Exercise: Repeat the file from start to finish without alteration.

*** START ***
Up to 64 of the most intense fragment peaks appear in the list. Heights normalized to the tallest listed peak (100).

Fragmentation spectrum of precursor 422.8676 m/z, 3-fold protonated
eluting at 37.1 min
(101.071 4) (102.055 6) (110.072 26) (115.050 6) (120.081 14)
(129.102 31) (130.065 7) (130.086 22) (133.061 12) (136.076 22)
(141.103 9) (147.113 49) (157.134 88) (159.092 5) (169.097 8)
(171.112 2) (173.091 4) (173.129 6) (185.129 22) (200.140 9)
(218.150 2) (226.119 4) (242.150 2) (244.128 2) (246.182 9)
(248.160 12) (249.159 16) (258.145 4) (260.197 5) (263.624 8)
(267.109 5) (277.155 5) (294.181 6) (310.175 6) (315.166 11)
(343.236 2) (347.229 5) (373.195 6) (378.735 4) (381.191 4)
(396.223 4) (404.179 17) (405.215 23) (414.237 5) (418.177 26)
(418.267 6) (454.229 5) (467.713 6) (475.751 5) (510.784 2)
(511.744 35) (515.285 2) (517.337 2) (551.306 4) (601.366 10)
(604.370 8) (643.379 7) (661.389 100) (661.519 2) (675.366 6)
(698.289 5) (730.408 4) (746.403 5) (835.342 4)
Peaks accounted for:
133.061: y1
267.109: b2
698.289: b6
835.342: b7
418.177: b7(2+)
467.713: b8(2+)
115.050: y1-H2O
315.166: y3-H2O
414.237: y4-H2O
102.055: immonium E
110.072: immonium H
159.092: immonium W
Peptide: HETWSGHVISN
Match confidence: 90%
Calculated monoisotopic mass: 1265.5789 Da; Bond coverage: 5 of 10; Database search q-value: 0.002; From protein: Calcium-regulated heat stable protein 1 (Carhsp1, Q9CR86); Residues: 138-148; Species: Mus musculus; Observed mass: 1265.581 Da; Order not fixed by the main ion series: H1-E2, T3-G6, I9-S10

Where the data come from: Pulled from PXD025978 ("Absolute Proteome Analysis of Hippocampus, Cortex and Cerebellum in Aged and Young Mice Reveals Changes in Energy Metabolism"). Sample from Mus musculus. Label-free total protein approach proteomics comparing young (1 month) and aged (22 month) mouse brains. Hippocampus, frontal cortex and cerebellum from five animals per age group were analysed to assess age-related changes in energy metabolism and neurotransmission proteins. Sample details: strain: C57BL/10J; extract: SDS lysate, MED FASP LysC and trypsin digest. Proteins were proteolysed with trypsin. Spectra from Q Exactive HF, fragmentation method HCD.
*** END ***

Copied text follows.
Up to 64 of the most intense fragment peaks appear in the list. Heights normalized to the tallest listed peak (100).

Fragmentation spectrum of precursor 422.8676 m/z, 3-fold protonated
eluting at 37.1 min
(101.071 4) (102.055 6) (110.072 26) (115.050 6) (120.081 14)
(129.102 31) (130.065 7) (130.086 22) (133.061 12) (136.076 22)
(141.103 9) (147.113 49) (157.134 88) (159.092 5) (169.097 8)
(171.112 2) (173.091 4) (173.129 6) (185.129 22) (200.140 9)
(218.150 2) (226.119 4) (242.150 2) (244.128 2) (246.182 9)
(248.160 12) (249.159 16) (258.145 4) (260.197 5) (263.624 8)
(267.109 5) (277.155 5) (294.181 6) (310.175 6) (315.166 11)
(343.236 2) (347.229 5) (373.195 6) (378.735 4) (381.191 4)
(396.223 4) (404.179 17) (405.215 23) (414.237 5) (418.177 26)
(418.267 6) (454.229 5) (467.713 6) (475.751 5) (510.784 2)
(511.744 35) (515.285 2) (517.337 2) (551.306 4) (601.366 10)
(604.370 8) (643.379 7) (661.389 100) (661.519 2) (675.366 6)
(698.289 5) (730.408 4) (746.403 5) (835.342 4)
Peaks accounted for:
133.061: y1
267.109: b2
698.289: b6
835.342: b7
418.177: b7(2+)
467.713: b8(2+)
115.050: y1-H2O
315.166: y3-H2O
414.237: y4-H2O
102.055: immonium E
110.072: immonium H
159.092: immonium W
Peptide: HETWSGHVISN
Match confidence: 90%
Calculated monoisotopic mass: 1265.5789 Da; Bond coverage: 5 of 10; Database search q-value: 0.002; From protein: Calcium-regulated heat stable protein 1 (Carhsp1, Q9CR86); Residues: 138-148; Species: Mus musculus; Observed mass: 1265.581 Da; Order not fixed by the main ion series: H1-E2, T3-G6, I9-S10

Where the data come from: Pulled from PXD025978 ("Absolute Proteome Analysis of Hippocampus, Cortex and Cerebellum in Aged and Young Mice Reveals Changes in Energy Metabolism"). Sample from Mus musculus. Label-free total protein approach proteomics comparing young (1 month) and aged (22 month) mouse brains. Hippocampus, frontal cortex and cerebellum from five animals per age group were analysed to assess age-related changes in energy metabolism and neurotransmission proteins. Sample details: strain: C57BL/10J; extract: SDS lysate, MED FASP LysC and trypsin digest. Proteins were proteolysed with trypsin. Spectra from Q Exactive HF, fragmentation method HCD.